Chemical Compositions and Biological Activities of Scutellaria Genus Essential Oils (Lamiaceae)

AUTHORS

Jamal Kasaian 1 , Peiman Alesheikh 1 , Ameneh Mohammadi 1 , *

1 Natural Products and Medicinal Plants Research Center, North Khorasan University of Medical Sciences, Bojnurd, Iran

How to Cite: Kasaian J, Alesheikh P , Mohammadi A. Chemical Compositions and Biological Activities of Scutellaria Genus Essential Oils (Lamiaceae), Jundishapur J Nat Pharm Prod. Online ahead of Print ; 15(3):e62279. doi: 10.5812/jjnpp.62279.

ARTICLE INFORMATION

Jundishapur Journal of Natural Pharmaceutical Products: 15 (3); e62279
Published Online: September 15, 2020
Article Type: Review Article
Received: October 22, 2017
Revised: June 12, 2018
Accepted: September 29, 2018
Crossmark
Crossmark
CHECKING
READ FULL TEXT

Abstract

Context: Essential oils are secondary metabolites with versatile organic structures that, due to their compounds, have useful medicinal properties. There are about 250 species of the genus of Scutellaria perennial flowering plants from the Lamiaceae family. Its application for the treatment of allergy, inflammatory, hyperlipidemia, arteriosclerosis, hypertension, and hepatitis has a long history.

Evidence Acquisition: Various studies on the chemical compounds of the Scutellaria genus have identified several ‎compounds, especially essentials oils. The current review is based on the evidence found in Chemical Abstract, Science Direct, Scopus, PubMed, Web of Knowledge, and Google Scholar databases.

Results: Many studies on the chemical components of essential oils from the Scutellaria genus have identified several compounds. We summarized the chemical compositions and biological activities of Scutellaria essential oils. Hexadecanoic acid, germacrene D, β-caryophyllene, linalool, β-farnesene, and eugenol are the main compounds in essential oils of this genus. Despite many reports about essential oils of Scutellaria species (more than 38), a large number of species have not been studied yet. Therefore, several studies should be conducted on the chemical compounds and biological activities of unstudied Scutellaria essential oils.

Conclusions: This review has summarized reports on the chemistry and biological activities of Scutellaria essential oils,‎ such as antioxidant, antimicrobial, antifeedant, phytotoxic, and acaricidal toxicities, based on the recent literature.

Copyright © 2020, Author(s). This is an open-access article distributed under the terms of the Creative Commons Attribution-NonCommercial 4.0 International License (http://creativecommons.org/licenses/by-nc/4.0/) which permits copy and redistribute the material just in noncommercial usages, provided the original work is properly cited.

1. Context

The Scutellaria genus that can be found in East Asia, the United States, and Europe include perennial flowering plants in the Lamiaceae (mint) family, which contains 350 species (1, 2). There are about 300 species of this genus in Asia (3-6). In Iran, the Scutellaria genus is represented by 27 species, which 12 of them are endemic (7). Scutellaria genus has been used for the treatment of hyperlipidemia, allergy, inflammatory, arteriosclerosis, hepatitis, and hypertension for hundreds of years (8). It’s about 2000 years that Asian medicine, especially Chinese medicine, is using Scutellaria for the treatment of fevers, colds, diphtheria, and high blood pressure (9). The genus of Scutellaria has several therapeutic properties such as antitumor, hepatoprotective, antioxidant, anti-inflammatory, anticonvulsant, antibacterial, and antiviruses activities (8). Also, Scutellaria species are useful in treating nervous system problems, including anxiety, insomnia, and hysteria (2). More than 295 compounds have been isolated from this genus (10, 11), such as flavonoids (12), phenylethanoid glycosides, and terpenes (Iridoid glycosides, monoterpenes, diterpenes, and triterpenoids) (13). Flavonoids (almost flavones) are common bioactive compounds of the Scutellaria genus (14).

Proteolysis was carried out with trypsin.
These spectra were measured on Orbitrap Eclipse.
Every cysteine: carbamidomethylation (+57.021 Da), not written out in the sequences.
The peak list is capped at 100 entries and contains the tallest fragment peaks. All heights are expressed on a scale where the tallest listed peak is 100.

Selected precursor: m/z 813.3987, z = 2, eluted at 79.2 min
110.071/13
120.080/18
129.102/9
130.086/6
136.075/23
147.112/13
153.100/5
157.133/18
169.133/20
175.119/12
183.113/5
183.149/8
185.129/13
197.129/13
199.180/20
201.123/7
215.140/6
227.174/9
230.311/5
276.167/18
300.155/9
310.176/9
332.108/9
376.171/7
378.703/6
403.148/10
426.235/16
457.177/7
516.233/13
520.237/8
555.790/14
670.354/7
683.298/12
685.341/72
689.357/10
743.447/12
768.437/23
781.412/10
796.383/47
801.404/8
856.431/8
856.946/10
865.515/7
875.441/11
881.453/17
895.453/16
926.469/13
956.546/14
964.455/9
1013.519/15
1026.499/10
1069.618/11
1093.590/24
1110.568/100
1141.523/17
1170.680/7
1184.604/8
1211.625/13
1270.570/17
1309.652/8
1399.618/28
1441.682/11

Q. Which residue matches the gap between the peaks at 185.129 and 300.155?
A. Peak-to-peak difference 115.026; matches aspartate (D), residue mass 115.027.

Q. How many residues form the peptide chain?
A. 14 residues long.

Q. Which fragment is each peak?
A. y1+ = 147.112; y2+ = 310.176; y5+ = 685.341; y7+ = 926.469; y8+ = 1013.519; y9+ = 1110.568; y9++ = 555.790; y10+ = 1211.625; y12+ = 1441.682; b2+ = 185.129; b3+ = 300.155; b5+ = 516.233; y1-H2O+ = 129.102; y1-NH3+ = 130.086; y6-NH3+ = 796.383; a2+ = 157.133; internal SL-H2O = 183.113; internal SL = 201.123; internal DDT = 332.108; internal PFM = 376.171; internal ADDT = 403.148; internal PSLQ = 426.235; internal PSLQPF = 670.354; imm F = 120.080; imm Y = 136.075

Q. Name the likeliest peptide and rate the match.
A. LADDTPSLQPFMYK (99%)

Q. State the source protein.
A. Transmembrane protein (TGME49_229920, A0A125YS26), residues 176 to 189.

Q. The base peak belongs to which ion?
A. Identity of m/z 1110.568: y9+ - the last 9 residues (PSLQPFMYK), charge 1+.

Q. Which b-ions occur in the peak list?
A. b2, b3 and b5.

Essential oils are secondary metabolites with versatile organic structures that have useful medicinal properties (15). They can be extracted from plants using classical and advanced techniques (16). There are various methods to extract essential oils, such as hydrodistillation, steam distillation, microwave, organic solvent extraction, supercritical CO2, and ultrasonic and high-pressure solvent extraction (17, 18). Various factors affect the compositions of the essential oils, including geographical and climatic conditions, harvesting time, physiological age, plant storages, extraction methods, kind of drying. Besides, it should be noted that various parts of the plant contain different compositions (19-22). The major essential oil compounds are terpenoids, which are classified as monoterpens, sesquiterpenes, diterpenes, triterpenes, and tetraterpenes (23, 24). Essential oils can defend the plant against predators, parasites, environmental stress, and diseases. Meanwhile, during the insects’ reproductive process, they attract insects (25).

2. Evidence Acquisition